Photo scoring

      ERAS photos were evaluated through a review process independent from the afore-mentioned application process. This occurred after the match for the 2018 to 2019 cycle and after the rank list was created for the 2019 to 2020 cycle. To eliminate any potential bias from this process, 4 independent raters scored each photo based on appearance and the same 4 raters acted as reviewers for both years. These photo raters were surgical subspecialty residents (vascular, thoracic, plastics, and urology) who were not enrolled in the general surgery residency program. The raters were blinded to the applications and interview status of each applicant. Photo raters consisted of both males and females from various racial backgrounds. These raters represented a diverse group of individuals to reflect the diversity of our interview selection committees. Each photo was scored using a Likert scale for visual appearance (1 being extremely unattractive and 5 being extremely attractive), perceived fitness (1 being morbidly obese and 5 being extremely fit), and professionalism (1 being appears extremely unprofessional and 5 being appears extremely professional). The scoring system was developed based on criteria deemed significant in prior studies involving nonsurgical specialties.
      • Maxfield C.M.
      • Thorpe M.P.
      • Desser T.S.
      • et al.
      Bias in radiology resident selection: Do we discriminate against the obese and unattractive?.
      ,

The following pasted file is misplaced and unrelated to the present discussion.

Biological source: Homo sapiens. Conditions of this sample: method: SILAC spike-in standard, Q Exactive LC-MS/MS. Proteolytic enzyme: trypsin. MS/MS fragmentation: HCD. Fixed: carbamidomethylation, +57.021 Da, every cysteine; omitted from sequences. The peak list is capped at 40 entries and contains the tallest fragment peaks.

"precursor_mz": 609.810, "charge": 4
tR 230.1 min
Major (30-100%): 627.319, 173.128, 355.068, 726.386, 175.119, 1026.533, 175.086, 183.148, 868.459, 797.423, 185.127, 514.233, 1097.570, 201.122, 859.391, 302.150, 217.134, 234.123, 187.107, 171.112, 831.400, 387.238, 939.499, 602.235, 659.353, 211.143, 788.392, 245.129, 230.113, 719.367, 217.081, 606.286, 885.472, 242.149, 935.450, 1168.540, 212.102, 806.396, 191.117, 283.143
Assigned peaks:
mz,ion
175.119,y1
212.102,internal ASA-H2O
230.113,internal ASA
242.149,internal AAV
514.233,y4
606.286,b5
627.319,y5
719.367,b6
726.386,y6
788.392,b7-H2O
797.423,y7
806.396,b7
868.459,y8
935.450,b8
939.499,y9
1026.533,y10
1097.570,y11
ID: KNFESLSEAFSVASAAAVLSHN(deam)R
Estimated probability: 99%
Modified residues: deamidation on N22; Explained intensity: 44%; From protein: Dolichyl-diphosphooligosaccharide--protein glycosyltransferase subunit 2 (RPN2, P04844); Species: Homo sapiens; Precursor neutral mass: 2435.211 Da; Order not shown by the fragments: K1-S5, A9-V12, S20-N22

• Corcimaru A.
      • Morrell M.C.
      • Morrell D.S.
      Do looks matter? The role of the Electronic Residency Application Service photograph in dermatology residency selection.
      These 3 scores were averaged to generate a composite photo score.

      Interrater reliability

      To assess interrater reliability, Kendall’s coefficient of concordance for ordinal response was used. The Kendall coefficients (W) may vary between −1 and +1. A value of 0 represents no agreement, whereas a value of +1 represents perfect agreement.

      Study variables and definitions

      The primary outcome of interest was whether the applicant photo was a predictor of receiving an interview invitation. Additional predictor variables included age, sex, race, step 1 and step 2 scores, AOA membership, and research participation during medical school. Age was calculated based on the date of application submission. Race was determined by self-reported race on the ERAS application and defined as white, Asian, or underrepresented minority (URM) for applicants who identified as black, Hispanic, Native American, or other based on the definition from the Association of American Medical Colleges.